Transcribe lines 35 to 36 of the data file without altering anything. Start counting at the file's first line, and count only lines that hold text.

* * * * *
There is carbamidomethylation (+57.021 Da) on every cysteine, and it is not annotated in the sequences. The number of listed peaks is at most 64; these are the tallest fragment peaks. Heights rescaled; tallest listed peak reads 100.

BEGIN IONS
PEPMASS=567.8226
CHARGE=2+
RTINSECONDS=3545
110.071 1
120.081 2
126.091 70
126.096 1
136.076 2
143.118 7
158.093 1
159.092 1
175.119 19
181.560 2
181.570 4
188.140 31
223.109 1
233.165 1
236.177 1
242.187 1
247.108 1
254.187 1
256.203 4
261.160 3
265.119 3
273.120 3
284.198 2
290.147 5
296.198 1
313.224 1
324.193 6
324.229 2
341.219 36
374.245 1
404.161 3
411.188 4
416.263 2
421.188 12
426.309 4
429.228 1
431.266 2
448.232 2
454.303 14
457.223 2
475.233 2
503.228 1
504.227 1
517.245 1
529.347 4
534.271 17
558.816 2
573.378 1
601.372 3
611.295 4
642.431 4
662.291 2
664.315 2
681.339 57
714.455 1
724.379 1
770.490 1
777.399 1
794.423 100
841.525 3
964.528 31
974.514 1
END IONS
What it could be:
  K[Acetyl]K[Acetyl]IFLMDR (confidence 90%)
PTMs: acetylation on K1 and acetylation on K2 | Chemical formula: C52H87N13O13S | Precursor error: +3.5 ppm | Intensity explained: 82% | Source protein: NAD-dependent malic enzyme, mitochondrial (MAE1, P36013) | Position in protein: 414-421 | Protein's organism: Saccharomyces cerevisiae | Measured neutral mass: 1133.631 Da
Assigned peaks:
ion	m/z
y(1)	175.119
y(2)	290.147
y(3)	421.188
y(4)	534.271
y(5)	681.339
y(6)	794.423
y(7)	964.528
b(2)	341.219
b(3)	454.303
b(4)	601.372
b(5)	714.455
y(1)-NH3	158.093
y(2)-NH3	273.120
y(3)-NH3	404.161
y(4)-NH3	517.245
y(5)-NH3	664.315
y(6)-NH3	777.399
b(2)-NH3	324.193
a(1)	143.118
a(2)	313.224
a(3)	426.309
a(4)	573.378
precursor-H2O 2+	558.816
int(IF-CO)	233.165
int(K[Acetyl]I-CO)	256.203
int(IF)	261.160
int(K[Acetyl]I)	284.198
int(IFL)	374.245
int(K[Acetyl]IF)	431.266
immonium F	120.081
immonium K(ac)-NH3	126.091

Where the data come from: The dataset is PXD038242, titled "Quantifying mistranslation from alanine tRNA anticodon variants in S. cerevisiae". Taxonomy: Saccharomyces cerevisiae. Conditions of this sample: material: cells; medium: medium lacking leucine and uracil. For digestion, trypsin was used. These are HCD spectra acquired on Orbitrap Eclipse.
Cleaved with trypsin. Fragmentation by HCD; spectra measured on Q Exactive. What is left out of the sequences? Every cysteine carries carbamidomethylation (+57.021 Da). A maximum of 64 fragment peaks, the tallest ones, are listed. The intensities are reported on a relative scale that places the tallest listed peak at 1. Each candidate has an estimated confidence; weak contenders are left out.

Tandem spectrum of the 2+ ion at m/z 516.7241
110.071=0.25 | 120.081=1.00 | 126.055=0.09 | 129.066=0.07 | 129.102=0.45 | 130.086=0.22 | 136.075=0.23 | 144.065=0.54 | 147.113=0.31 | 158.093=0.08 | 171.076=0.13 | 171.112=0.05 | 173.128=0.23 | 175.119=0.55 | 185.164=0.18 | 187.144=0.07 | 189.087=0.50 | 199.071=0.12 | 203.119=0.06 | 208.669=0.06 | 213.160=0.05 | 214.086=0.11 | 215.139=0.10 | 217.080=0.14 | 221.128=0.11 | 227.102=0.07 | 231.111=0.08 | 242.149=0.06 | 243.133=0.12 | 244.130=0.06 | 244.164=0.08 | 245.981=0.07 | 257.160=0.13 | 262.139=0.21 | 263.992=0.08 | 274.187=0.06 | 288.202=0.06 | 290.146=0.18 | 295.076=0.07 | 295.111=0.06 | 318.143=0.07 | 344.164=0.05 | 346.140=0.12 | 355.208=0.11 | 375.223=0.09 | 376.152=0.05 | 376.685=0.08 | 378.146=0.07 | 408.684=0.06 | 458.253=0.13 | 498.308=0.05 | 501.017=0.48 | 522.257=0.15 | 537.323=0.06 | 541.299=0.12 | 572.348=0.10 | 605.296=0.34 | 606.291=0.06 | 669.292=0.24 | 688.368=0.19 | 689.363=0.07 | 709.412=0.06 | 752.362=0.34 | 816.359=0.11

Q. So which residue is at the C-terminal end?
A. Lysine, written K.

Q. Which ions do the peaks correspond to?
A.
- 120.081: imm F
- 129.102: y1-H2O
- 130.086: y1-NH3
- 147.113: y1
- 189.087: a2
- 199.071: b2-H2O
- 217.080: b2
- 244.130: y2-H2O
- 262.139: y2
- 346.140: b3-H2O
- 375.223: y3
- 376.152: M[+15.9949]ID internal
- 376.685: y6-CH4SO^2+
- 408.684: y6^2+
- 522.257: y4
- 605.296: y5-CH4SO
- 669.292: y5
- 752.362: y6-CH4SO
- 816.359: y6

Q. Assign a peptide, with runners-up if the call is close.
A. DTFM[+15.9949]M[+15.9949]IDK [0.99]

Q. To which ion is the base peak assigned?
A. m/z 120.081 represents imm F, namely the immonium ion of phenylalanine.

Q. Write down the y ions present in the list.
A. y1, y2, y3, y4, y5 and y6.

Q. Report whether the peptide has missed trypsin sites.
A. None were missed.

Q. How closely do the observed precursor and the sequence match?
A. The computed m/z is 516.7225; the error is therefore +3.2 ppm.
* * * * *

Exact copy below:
374.245 1
404.161 3